School boardmembers offer only token tweaks to school closure plans

The board votes tonight on the superintendent's plan, and it looks as if closure opponents have lost their battle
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Nova Alternative School, housed in the historic Horace Mann Building, will be relocated.

The board votes tonight on the superintendent's plan, and it looks as if closure opponents have lost their battle

This would be a great time not to see the handwriting on the wall. At least that would give a half day of hope before the vote on school closures at tonight's Seattle School Board meeting.

Yesterday afternoon we got to see the school board members'ꀙ proposed amendments to Superintendent Maria Goodloe-Johnson'ꀙs plan to close five school buildings, kill off five other school programs, and relocate eight others — moves that will affect more than 6,000 of the district'ꀙs 45,000 students.

With only a modest exception for boardmember Mary Bass, all six amendments proposed by boardmembers make no substantive changes in the plan. Based on the timidity of the other amendments, there'ꀙs every sign the board will vote to close five schools, tear the accelerated progress program (APP) for gifted children into four parts with no guarantee of continuing quality, and terminate two alternative schools — Summit K-12 and the African American Academy. Additionally, unless Bass prevails with an amendment that would, among other things, keep T.T. Minor Elementary in the Central Area open, the number of places for elementary and middle school children around south Capitol Hill and the Central Area would drop dramatically.

This outcome will be a huge disappointment to closure opponents who'ꀙve done their best to urge the school board to delay. They have argued that the relatively small savings from closing buildings (net only $1.4 million per year from operations not including staff cuts which the district could make without closing schools) compared to the $25 million-plus budget gap is not worth the disruption. They say a year could yield a better plan, advancing the district'ꀙs goals rather than tearing communities apart at the risk that more kids — and the funding that comes with them — will leave the district.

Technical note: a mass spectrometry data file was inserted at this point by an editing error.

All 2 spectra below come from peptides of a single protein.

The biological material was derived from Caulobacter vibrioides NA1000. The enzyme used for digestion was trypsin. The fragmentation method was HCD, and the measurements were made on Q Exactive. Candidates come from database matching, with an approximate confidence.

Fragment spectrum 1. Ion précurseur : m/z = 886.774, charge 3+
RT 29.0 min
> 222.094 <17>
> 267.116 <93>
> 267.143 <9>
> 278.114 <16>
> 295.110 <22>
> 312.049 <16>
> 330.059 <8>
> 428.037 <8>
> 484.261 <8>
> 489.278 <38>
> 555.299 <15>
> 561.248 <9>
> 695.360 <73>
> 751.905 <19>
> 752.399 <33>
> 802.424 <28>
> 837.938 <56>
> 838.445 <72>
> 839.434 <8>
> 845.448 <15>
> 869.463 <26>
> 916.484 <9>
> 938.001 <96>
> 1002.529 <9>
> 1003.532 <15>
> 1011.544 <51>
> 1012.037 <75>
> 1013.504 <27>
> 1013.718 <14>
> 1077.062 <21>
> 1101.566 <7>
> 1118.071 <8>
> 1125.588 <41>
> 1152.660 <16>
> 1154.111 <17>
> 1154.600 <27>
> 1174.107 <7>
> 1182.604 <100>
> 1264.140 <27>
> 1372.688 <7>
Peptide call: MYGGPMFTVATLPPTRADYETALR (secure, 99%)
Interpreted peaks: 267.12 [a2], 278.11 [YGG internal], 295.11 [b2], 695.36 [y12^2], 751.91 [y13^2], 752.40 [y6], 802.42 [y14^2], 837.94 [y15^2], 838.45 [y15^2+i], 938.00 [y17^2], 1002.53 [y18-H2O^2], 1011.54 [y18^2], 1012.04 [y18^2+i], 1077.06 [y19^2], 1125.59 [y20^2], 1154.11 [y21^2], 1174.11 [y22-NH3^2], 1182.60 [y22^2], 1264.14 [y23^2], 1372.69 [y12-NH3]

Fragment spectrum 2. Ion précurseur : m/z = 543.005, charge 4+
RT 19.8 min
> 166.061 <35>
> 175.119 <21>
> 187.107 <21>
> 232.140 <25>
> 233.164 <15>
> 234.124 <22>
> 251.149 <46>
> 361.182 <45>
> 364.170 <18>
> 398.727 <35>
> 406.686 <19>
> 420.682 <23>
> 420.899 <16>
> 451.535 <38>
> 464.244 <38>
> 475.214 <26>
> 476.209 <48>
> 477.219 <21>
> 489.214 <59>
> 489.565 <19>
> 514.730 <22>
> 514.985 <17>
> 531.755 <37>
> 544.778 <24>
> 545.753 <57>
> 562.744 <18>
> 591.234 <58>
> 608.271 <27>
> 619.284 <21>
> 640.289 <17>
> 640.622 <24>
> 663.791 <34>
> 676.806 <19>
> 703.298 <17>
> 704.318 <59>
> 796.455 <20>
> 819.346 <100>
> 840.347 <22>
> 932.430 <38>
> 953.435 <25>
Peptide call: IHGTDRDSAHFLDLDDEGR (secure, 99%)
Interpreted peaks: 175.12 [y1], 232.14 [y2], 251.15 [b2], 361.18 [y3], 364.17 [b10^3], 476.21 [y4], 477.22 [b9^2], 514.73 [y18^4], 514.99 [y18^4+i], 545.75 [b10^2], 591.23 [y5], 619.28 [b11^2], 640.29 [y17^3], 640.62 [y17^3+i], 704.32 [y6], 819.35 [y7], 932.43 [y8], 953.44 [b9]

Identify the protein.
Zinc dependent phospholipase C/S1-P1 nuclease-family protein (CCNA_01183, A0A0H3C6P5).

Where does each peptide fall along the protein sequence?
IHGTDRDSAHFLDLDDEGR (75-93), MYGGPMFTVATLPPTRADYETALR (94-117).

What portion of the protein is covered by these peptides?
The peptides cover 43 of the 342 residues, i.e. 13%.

Given the widespread and reasoned opposition to this round of closures (seven schools were closed in 2006), the longer term question will be where the district goes from here. Much of the goodwill and confidence that school families bestowed on Goodloe-Johnson when she arrived two years ago has evaporated. One can see the district'ꀙs central office building down in SODO as the new Fort Apache, where the folks in charge are alien and unconnected to the interests of the community they'ꀙre sent to serve.

Similarly, many will see in Thursday'ꀙs vote a stunning lack of spine in board members who go along with the superintendent'ꀙs plan. But they will have done what school boards commonly do and the consultants who train them recommend: present a united front, support the superintendent you'ꀙve hired and move forward. What'ꀙs missing on the board is the power to quietly tell Goodloe-Johnson when she'ꀙs wrong.

So for the moment, one can only judge board members by their amendments:

Mary Bass: Keep the Mann, T.T. Minor, and Old Hay buildings open and their programs in place. Keep APP elementary intact at Lowell.

Sherry Carr: 'ꀜAllow APP-qualified students who live in the walk zone to attend APP Lowell.'ꀝ That'ꀙs it. Nothing else.

Harium Martin-Morris: Co-locate the K-8 portion of Summit K-12 at Aki Kurose Middle School, and merge the 9-12 portion of Summit with Nova, an alternative high school. Keep the Genesee Hill building open and keep the Pathfinder K-8 there; otherwise Pathfinder would move to the Cooper building and displace those elementary students.

Steve Sundquist: Tinker with the reassignment of the displaced Cooper students to various West Seattle elementaries, allowing those living close enough to the Cooper building to walk to enroll in Pathfinder.

Peter Maier: A compassionate proposal, addressing a general problem. Goodloe-Johnson'ꀙs proposal included lots of mandatory assignments for kids kicked out of their buildings; Maier'ꀙs amendment would grant displaced students priority assignment to schools of their choosing.

Board President Michael DeBell and past president Cheryl Chow did not offer amendments. Chow, a school administrator herself in her past career, has previously said the staff knows best.

All this means closure opponents will spend the day hoping for a miracle.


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About the Authors & Contributors

Dick Lilly

Dick Lilly

Dick Lilly is a former Seattle Times reporter who covered Seattle neighborhoods, City Hall and public schools during 14-years with the paper.